Posts Tagged ‘string band music’

American Banjo Museum

September 21, 2009

This certainly isn’t in Randolph County, but it fits well with the previous two posts.

While the good people in Rockingham County may be working hard on the “National Banjo Center,” the citizens of Oklahoma City already have the American Banjo Museum. It moved last week from a temporary home in Guthrie, OK, to a 21,000-square foot, $5 million home in Oklahoma City’s “Bricktown” historic district.


The museum collection includes more than 300 instruments, from primitive African gourd contraptions to the banjos of modern Bluegrass legends. It also includes the “National Four-String Banjo Hall of Fame.”

Here’s a link to a newspaper article on the opening from September 11th: http://www.newsok.com/article/3400062 .

And another: http://www.examiner.com/x-3814-Oklahoma-City-Day-Trips-Examiner~y2009m9d9-Grand-opening-of-the-American-Banjo-Museum-in-Oklahoma-City-Bricktown-September-11 .

And here’s a direct link to the TV news report http://feeds.newsok.tv/services/player/bcpid4659235001?bctid=38885403001 .

Maybe some day Randolph County will get its due mention one place or another.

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Manly Reece

September 15, 2009

Manly Reece, circa 1855.

In my entry on Charlie Poole I mentioned the Charlie Poole Festival, which is held each year in Eden, NC, the combined town in Rockingham County formerly known as Leaksville, Draper and Spray. Charlie Poole lived and worked in Spray in the second half of his life, and now there is an effort to create the “National Banjo Center” on the Dan River there. The banjo museum would highlight Poole’s contributions to American musical history at or near the Spray Cotton Mill site, “ground zero” or “hallowed ground, as far as the music world is concerned,” said one of the promoters. (see March 26, 2009 article at http://www2.godanriver.com/gdr/news/local/rockingham_news/article/eden_strums_closer_to_housing_national_banjo_museum/9995/ ).

Not to take anything away from Charlie Poole or the economic development activities of Rockingham County, but southern banjo history- even North Carolina banjo history- has a much wider sweep and deeper pull than is found just along the Dan River. Here locally, Charlie Poole’s teacher and mentor Daner Johnson (mentioned in the previous article) not only taught Charlie but a generation of other local banjo pickers. No recordings of Johnson are known, but his Randolph County pupils Kelly Sears and and Glenn Davis are both featured on “The North Carolina Banjo Collection,” musician/ folklorist Bob Carlin’s excellent 1998 Rounder double-album which demonstrates the evolution of banjo-picking through 20th-century recording history.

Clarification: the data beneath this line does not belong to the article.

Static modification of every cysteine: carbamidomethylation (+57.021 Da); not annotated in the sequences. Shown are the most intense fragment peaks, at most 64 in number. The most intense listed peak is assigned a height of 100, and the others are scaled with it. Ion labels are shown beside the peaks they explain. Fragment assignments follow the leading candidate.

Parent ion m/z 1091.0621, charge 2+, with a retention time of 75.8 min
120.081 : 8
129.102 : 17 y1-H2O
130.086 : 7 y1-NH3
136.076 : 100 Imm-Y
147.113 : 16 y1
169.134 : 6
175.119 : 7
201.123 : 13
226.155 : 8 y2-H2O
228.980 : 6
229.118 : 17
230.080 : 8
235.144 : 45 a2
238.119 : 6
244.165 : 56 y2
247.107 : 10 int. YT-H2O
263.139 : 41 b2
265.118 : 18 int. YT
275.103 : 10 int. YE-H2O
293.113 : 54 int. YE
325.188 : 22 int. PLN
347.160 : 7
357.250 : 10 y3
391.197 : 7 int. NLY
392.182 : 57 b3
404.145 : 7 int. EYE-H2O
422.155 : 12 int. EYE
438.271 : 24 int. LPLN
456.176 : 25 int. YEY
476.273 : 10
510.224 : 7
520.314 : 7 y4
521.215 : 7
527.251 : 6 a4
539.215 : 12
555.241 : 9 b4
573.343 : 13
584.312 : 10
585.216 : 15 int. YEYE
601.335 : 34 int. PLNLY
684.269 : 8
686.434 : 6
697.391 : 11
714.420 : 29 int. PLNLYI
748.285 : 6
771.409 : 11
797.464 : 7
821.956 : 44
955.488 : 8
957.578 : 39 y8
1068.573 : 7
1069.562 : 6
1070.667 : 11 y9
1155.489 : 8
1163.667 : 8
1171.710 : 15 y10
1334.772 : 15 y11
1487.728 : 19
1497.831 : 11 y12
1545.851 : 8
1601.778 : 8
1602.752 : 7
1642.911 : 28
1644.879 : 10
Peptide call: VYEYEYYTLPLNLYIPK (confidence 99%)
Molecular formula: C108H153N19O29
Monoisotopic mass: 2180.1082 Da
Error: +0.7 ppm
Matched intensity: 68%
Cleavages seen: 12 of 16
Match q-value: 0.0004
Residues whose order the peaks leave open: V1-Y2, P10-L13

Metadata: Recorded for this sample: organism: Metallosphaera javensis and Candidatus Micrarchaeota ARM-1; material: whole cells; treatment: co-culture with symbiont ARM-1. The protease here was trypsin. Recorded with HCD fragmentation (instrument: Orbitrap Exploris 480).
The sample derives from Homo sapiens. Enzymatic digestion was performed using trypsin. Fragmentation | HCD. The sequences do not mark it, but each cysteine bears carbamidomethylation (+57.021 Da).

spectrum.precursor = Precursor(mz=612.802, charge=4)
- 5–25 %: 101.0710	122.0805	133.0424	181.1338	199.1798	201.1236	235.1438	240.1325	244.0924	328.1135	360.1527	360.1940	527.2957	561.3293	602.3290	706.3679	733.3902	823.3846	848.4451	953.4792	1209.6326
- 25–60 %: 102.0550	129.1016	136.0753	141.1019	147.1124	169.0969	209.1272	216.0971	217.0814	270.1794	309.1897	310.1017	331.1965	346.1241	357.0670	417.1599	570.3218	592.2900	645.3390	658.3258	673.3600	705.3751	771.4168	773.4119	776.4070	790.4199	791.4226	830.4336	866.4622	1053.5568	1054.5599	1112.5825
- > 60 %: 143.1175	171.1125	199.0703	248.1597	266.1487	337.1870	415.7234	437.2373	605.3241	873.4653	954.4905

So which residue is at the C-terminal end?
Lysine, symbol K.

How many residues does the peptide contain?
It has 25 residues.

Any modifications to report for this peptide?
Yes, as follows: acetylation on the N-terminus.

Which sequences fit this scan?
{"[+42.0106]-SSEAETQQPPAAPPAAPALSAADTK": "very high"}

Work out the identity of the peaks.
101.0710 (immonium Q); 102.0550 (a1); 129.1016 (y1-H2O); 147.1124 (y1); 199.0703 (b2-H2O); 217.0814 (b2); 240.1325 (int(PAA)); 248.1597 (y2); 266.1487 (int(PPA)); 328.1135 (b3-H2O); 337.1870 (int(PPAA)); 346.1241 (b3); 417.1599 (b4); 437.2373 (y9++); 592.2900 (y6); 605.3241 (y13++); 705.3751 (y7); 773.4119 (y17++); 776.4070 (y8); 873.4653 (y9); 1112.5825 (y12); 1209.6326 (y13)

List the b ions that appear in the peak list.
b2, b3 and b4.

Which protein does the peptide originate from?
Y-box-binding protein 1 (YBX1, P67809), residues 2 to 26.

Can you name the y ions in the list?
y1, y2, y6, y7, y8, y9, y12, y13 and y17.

However, the history of the banjo didn’t start with Charlie Poole or Daner Johnson. The roots of the instrument are agreed to be found in Africa and the transplanted traditions of African-American enslaved people in the antebellum American South. Less certain is how the instrument made its way into white southern culture. Joel Sweeny (1810-1860) of Appomattox County, Virginia, is the earliest documented white banjo player, and popularized the instrument in New York with his group of blackface minstrels at least by April 1839 (see http://en.wikipedia.org/wiki/Joel_Sweeney ).

Sweeny’s tour of England, Ireland and Scotland in 1843-44 is credited with introducing the banjo to Europe. (Bob Carlin recently wrote a book about Joel Sweeney, too- http://www.minstrelbanjo.com/SWEENEYindex.html ).

But in Randolph County, the roots of the banjo can be traced to Manly Reece (1830-1864), a native of the area between Franklinville and Liberty. For almost everything I know about Manly Reece I must give credit up front to Andy Cahan, musician, historian, antiquarian bookseller and former Chapel Hill resident.  Andy came South from New York where he had been a featured artist (along with Bob Carlin) on the influential Kicking Mule album “Melodic Clawhammer Banjo” (http://www.amazon.com/Melodic-Clawhammer-Sapoznick-Carlin-Perlman/dp/B001HGPTNY ). As a young music historian and grad student Andy conducted oral history interviews around Galax in the 1980s on Manly Reece that led him directly back to Randolph County. His research paper “Adam Manly Reece: An Early Banjo Player of Grayson County, Virginia” was written for a class at UNC in 1987, and I am much obliged to Andy for sharing the paper and accompanying photographs with me. [It is one of the most valuable works of Randolph County and southern banjo history that has never been officially published, and I hope that is remedied soon!]

Banjo built by Manly Reece ca. 1848.

Through born in Randolph County, Manly Reece introduced the banjo to the Galax, Virginia area. His father George Reece, a blacksmith, was one of the twelve children of William Reece and Elizabeth Lane, who are buried in the Sandy Creek Baptist Church cemetery (see the church’s prior entry). George’s sister Agnes was the second wife of Elisha Coffin, underground railroad conductor, builder of my house and the 1838 cotton mill in Franklinville (see his prior entry), making her the aunt and Elisha the step-uncle of Manly (all history is genealogy!).

Detail of Manly Reece banjo- the back of the neck.